File photo

When Californians head out to complete their ballot this November, they will decide on a number of propositions pertaining to public education funding, rent control and affirmative action, which could all affect the residents of Santa Monica.

Proposition 15 would increase funding for K-12 public schools, community colleges and local governments by requiring commercial and industrial real estate property taxes to be based on current market value. Proposition 16 would repeal a law passed in 1996 and thereby remove a ban on affirmative action in public employment, public education, and public contracting for persons on the basis of race, sex, color, ethnicity, or national origin. And following a vote Tuesday, both have been endorsed by Santa Monica City Councilmembers.

“I was a product of affirmative action,” councilmember Ana Maria Jara said during Tuesday’s meeting when she detailed the impact the former policy had on her and the lives of many others while she was an employee of Santa Monica College. “That is part of my history… I am very proud to be part of this today.”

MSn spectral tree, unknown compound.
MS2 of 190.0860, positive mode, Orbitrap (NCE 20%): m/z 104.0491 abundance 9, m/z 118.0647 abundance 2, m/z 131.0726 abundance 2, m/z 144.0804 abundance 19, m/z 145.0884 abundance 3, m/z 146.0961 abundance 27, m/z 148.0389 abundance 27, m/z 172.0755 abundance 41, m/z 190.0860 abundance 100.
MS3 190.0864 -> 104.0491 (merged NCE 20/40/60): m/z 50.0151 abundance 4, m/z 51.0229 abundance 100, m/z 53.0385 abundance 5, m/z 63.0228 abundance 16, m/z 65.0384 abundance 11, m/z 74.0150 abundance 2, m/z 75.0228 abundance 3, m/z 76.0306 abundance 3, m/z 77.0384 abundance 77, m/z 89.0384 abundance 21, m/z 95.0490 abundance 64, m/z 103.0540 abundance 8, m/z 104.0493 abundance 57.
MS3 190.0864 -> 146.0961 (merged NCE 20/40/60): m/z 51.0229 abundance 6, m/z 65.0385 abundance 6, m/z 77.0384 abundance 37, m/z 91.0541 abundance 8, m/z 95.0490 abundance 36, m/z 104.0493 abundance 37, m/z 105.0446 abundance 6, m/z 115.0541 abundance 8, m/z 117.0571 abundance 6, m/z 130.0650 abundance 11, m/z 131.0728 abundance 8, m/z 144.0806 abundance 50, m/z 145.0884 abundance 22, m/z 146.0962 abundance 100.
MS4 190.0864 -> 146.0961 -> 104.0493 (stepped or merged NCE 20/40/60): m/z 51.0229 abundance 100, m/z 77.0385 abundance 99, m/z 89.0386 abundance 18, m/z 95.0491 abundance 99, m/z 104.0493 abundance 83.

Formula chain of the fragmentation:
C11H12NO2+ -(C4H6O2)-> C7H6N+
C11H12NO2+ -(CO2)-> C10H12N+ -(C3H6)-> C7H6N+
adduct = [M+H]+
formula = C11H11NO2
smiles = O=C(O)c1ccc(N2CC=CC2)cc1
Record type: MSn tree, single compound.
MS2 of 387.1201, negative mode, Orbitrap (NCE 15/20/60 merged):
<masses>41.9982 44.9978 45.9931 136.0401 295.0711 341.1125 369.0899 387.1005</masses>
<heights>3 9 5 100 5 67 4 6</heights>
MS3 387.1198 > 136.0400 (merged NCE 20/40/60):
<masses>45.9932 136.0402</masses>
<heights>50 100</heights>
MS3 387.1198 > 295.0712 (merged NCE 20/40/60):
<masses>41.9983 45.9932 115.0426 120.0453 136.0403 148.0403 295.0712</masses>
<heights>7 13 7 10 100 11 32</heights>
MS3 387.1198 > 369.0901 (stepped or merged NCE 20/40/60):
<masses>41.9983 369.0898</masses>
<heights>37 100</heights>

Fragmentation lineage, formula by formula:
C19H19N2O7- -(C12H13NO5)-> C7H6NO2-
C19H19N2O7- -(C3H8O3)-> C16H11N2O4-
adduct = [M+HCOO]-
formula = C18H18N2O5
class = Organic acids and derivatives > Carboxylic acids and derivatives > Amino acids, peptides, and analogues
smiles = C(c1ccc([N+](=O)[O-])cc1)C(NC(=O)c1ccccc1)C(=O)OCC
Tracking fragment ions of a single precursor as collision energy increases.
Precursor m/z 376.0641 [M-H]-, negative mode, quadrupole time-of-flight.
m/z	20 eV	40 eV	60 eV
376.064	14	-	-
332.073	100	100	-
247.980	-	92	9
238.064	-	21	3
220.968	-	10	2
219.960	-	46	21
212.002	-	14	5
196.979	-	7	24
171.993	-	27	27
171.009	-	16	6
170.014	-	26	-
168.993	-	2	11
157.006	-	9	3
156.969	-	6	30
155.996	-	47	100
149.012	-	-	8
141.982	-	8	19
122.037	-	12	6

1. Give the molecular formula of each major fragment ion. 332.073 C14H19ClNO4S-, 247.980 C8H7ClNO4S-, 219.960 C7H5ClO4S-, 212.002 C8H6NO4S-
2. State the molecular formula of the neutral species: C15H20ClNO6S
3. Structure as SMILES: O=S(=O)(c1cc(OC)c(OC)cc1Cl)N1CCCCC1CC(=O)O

The Assembly voted 58-9 to let voters decide whether to repeal the amendment. If the state Senate concurs, the question would be added to the November ballot — further intensifying an election year that already includes a presidential contest.

Assemblywoman Shirley Weber authored the repeal and since it passed the Assembly in late June, a number of organizations have come out to support and oppose it.

“Proposition 16 will overturn Prop 209, which has done lasting harm to our state by disenfranchising underrepresented groups and thus has failed our diverse communities. Prop 16 will help level the playing field in the areas of public higher education, employment, and contracting,” League of Women Voters President Natalya Zernitskaya said in a letter to councilmembers that expressed the organization’s support for affirmative action and Prop. 15.

Zernitskaya added in her letter Prop. 15 would protecting homeowners, renters, and agricultural land before citing the state’s Legislative Analyst Office, which estimated that, upon full implementation, the ballot initiative would generate between $8 billion and $12.5 billion in revenue per year.

Kevin McKeown said prior to the unanimous vote Tuesday that some residents may be wondering why the council is not putting forth an official endorsement for Proposition 21, which is a rent control initiative set for the ballot.

“Santa Monica practice and policy for so many years has been supportive of rent control that we don’t actually need to take a vote to be in support prop 21,” McKeown added. “So let everybody know the city of Santa Monica is supportive of and does endorse measurement for prop 21.”